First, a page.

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Thomas R. Lounsbury, ed. (1838–1915). Yale Book of American Verse. 1912.

Edgar Allan Poe 1809–1849

Edgar Allan Poe

85 To One in Paradise

THOU wast all that to me, love,

For which my soul did pine:

A green isle in the sea, love,

A fountain and a shrine

All wreathed with fairy fruits and flowers,

And all the flowers were mine.

Ah, dream too bright to last!

Ah, starry Hope, that didst arise

But to be overcast!

A voice from out the Future cries,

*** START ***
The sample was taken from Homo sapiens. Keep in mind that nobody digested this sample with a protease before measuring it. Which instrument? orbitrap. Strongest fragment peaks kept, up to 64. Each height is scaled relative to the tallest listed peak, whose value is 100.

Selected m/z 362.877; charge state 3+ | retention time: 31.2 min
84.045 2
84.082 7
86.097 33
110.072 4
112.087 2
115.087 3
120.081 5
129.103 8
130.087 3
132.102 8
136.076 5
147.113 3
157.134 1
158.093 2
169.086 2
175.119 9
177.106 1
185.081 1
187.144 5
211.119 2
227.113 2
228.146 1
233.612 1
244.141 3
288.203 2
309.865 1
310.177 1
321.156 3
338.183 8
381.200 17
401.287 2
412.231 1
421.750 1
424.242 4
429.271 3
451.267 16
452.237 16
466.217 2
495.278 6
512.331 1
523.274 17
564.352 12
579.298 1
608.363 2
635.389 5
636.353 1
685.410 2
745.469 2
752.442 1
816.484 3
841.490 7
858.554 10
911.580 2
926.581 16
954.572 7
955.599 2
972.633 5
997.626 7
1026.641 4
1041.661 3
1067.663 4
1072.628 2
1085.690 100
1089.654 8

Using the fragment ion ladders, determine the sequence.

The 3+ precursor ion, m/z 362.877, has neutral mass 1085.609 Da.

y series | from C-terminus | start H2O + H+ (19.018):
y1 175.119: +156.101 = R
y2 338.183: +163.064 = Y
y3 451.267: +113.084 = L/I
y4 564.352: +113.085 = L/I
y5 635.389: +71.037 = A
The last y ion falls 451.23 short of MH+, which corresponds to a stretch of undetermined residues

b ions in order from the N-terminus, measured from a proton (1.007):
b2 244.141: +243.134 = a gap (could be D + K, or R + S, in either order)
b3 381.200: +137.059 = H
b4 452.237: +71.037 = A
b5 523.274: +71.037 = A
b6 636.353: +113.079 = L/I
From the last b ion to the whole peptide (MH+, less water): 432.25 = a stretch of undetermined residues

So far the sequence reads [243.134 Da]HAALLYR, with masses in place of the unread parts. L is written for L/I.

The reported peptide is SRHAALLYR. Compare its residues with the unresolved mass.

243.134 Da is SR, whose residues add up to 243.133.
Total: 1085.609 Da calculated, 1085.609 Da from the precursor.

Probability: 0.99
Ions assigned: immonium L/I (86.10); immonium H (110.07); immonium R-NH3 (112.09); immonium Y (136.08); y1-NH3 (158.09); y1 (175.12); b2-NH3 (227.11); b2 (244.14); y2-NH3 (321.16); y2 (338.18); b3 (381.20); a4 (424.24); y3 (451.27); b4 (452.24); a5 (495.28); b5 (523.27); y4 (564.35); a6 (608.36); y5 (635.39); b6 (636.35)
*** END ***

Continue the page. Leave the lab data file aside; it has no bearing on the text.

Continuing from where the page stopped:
“On! on!”—but o’er the Past

(Dim gulf!) my spirit hovering lies

Mute, motionless, aghast.

For, alas! alas! with me

The light of Life is o’er!

No more—no more—no more—

(Such language holds the solemn sea

To the sands upon the shore)

Shall bloom the thunder-blasted tree,

Or the stricken eagle soar.

And all my days are trances,

And all my nightly dreams

Are where thy gray eye glances,

And where thy footstep gleams—

In what ethereal dances,

By what eternal streams.